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About Conservatories

About ConservatoriesUse this article and our "tips" to choose the right conservatory for your home

As we all know, a conservatory could be a great addition to your home, as it will add space and light. But which conservatory has the right shape and is made of the right materials to not only achieve space and light, but also enhance the look of your house? This article will give you a few ideas and tips to help you make the first decision in buying a conservatory: what type of conservatory is right for my house?

The history of the conservatory

The first conservatories were built in the early 18th century and mostly used for storage of potted plants and trees and were called orangeries, after the fact that a lot of people stored their potted orange trees in these heated outhouses. They were situated at the end of the garden or the back of a terrace and were built out of stone, with solid roofs and big glazed windows to allow as much sunlight in as possible.

In the 19th century more and more exotic plants were introduced that needed all year round nurturing in protective atmospheres. Light therefore became the restricting factor and glazed roofs became more and more important.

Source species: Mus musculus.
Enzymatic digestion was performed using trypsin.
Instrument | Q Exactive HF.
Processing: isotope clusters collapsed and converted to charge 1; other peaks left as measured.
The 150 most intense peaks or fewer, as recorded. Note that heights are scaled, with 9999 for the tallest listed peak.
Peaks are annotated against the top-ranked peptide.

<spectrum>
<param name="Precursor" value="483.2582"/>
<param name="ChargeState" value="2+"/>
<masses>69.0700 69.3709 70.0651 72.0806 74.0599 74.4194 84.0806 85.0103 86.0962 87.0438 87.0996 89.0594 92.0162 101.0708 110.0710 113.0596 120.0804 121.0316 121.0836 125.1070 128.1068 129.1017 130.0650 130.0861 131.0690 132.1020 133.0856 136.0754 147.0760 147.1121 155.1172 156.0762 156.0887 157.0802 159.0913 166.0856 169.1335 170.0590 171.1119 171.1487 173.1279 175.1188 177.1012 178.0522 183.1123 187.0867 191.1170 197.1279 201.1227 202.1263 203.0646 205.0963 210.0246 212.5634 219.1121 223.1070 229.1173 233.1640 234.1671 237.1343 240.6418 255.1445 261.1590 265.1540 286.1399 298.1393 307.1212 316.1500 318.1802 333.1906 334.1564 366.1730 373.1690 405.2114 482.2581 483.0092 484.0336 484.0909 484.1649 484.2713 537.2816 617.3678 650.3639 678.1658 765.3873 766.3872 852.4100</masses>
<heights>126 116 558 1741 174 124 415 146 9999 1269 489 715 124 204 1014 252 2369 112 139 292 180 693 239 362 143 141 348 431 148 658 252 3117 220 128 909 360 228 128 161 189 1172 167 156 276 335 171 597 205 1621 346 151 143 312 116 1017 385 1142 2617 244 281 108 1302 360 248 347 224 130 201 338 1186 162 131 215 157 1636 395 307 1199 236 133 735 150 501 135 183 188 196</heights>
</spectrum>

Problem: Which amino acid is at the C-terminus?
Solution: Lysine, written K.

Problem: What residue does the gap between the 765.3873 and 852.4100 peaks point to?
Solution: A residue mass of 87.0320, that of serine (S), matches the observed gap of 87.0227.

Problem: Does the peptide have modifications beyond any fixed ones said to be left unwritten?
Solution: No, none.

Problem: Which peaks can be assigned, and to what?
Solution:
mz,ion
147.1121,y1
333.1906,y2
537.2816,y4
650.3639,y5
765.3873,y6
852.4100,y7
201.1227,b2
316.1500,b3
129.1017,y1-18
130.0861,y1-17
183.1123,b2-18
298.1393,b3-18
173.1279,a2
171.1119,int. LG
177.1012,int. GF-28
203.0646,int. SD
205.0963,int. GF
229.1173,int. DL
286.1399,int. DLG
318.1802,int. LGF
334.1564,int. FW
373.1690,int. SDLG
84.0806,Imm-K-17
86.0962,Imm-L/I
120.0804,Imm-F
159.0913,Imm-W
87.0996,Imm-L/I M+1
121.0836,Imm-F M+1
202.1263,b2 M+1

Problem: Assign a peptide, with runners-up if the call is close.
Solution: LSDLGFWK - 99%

Apart from winter storage for plants, orangeries were also used as a rest place on summer's garden walks and developed later into an entertaining area in the garden. As a result of this the conservatories moved closer to the house, to make it easier to move between the house and the conservatory. A corridor was often built to connect the two buildings.

conservatory informationWhereas orangeries only had glass in the wall structures, due to developments in building techniques in Victorian times also the roofs were more and more made of glass. Exotic plants and palm trees were the backdrop for entertaining and heating became more and more important to ensure a comfortable setting for both plants and people. Conservatories were considered more to be an extension to the house as an extra living space than a roofed space in the garden.